The Michigan Daily - Wednesday, October 6, 1993 - 7
,GIVING A HELPING HAND
U.N. envoys to Somalia still
searching for warlord AidI
WASHINGTON (AP)-In June, Ranger who is a member of the Intel- The United States is reluctan
U.S. intelligenceofficers were"fairly ligence Committee. "That's no good feed sensitive details into that po
certain" they could snare him. Today to us in an urban environment." Several other countries that a
SomaliwarlordMohamedFarrahAidid In addition, the United States is have intelligencecollection operati
is still at large, his ragtag militia con- reluctant to share its hard-won intelli- are also reluctant to pass on sensit
founding the world's most sophisti- gence out of concern for compromis- information, he said.
cated intelligence andmilitary. ing its sources, and it carefully edits The 4,700 U.S. troops in Som
The mystery of Aidid's ability to whatinformation it does pass on to the constitute less than 20 percent of
elude arrest, and his devastating suc- U.N. command, an official said. overall U.N. force there, but they
cessatmaimingandkillingU.N. peace- "The culture oftheU.N. abhors the the best trained and have thebest in
keepers, are criticalmattersinthe wake concept of intelligence," said Reed, ligence.
of this week's casualties. who visited Somalia twice this year When the United Nations first
Why can't Aidid be captured? and wrote a report on the intelligence sued its arrest warrant for the wart
"The intelligence has always been problems there. on June 23, after his militia ambus
very weak," said Rep. Dan Glickman The UnitedNationshasestablished and killed 26 Pakistani peacekeep
(D-Kan.), chair of the House Intelli- acentralized facilityfor the clearing of the United States assured the Un
gence Committee. such information in Somalia. Nations thatit would get him.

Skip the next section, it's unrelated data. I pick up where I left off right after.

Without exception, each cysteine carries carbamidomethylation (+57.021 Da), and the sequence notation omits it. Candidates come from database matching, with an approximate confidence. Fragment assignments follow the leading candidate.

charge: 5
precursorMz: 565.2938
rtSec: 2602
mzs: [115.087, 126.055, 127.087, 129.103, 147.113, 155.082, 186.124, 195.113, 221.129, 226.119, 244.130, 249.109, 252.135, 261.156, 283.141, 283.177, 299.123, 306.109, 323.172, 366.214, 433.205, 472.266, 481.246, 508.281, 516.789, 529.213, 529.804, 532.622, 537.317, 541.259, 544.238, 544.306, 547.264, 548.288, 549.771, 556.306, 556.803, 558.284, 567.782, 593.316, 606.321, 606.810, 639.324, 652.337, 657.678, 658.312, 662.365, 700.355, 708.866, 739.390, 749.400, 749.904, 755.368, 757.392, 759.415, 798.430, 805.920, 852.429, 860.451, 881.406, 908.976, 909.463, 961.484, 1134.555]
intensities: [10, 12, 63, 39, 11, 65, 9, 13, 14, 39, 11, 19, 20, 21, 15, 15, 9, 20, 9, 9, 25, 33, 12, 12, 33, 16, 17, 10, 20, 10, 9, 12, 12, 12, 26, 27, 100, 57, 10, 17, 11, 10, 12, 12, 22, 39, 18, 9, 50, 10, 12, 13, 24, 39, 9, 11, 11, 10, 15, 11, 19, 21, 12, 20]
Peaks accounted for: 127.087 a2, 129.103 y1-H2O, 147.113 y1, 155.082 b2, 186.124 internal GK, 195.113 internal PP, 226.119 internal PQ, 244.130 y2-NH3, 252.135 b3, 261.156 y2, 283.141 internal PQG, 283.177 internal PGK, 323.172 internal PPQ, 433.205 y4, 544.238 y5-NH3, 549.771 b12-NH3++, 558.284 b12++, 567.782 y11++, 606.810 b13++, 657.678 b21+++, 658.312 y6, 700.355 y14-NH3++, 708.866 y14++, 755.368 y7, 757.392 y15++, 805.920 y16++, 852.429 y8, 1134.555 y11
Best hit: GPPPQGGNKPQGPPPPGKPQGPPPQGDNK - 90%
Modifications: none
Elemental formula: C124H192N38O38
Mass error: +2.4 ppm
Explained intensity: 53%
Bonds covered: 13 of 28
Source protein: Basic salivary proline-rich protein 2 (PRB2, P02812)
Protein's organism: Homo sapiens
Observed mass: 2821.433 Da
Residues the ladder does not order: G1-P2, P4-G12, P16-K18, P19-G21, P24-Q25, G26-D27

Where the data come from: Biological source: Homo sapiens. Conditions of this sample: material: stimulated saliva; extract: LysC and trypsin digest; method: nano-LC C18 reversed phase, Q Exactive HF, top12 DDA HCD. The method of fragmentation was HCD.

His panel receives regular brief-
ings on Somalia from the U.S. spy
agencies, ranging from the CIA to the
highly secretive National Security
tially on the difficulties of pooling in-
formation with the U.N. command in+L
Somalia and with 32 other nations op- \L\
erating there under its umbrella.
Other intelligence experts also
blamed the anarchy in Somalia, the
difficultyofpenetratingitssociety and -«b.h
theproblems of collecting information (A b A A(
about urban guerrillas. t ACK
Jack Reed (D-R.I.), a former Army*"
Kalamazoo College graduate Rochelle Cibor and LSA junior Arlene Winter wheel physical therapy patient Clifford
Shewcraft out of a room at the University Hospitals' Physical Therapy Ward.
Senate confirms Shalikashvili
to direct Joit Chiefs of Staff
Prsident Clinton's choice to head the
Joint Chiefs of Staff yesteday.
By voice vote, the Senate approved
Gmn Colin Powell as the Joint Chiefs
chair.Powell stepped down last week.
Although Shalikashvili faced no
congressional opposition, the Armed
onthe nomination until the White House
chose his replacement as NATO's Su-
preme Allied CommanderEurope and
commander of U.S. forces in Europe.
Sen. SamNunn (D-Ga.)the Armed
Services chair, cited the political tur-
moil in Russia and the continuing un-
certainty in Bosnia as reasons to en-
sure a smooth hand-over of command
authority within NATO.
The committee on Tuesday for-
mally received the nomination of
Army Gen. George Joulwan, the cur-
rent commander of U.S. forces in
Latin America, to succeed
Shalikashvili. The only reservations
about Shalikashvili emerged in Au-
gust when documents showed that in
World War II the nominee's father
had served the Nazi cause with the
notorious Waffen SS.
At his confirmation hearing, the
57-year-old Shalikashvili denied that
he had withheld knowledge of his
father'spastand was deeply disturbed
by speculation that he had hidden in-
formation of the SS connection.
"I did not withhold this informa-
tion, for I never had the slightest hint
thatmy father was associated with the
Waffen SS," the general said.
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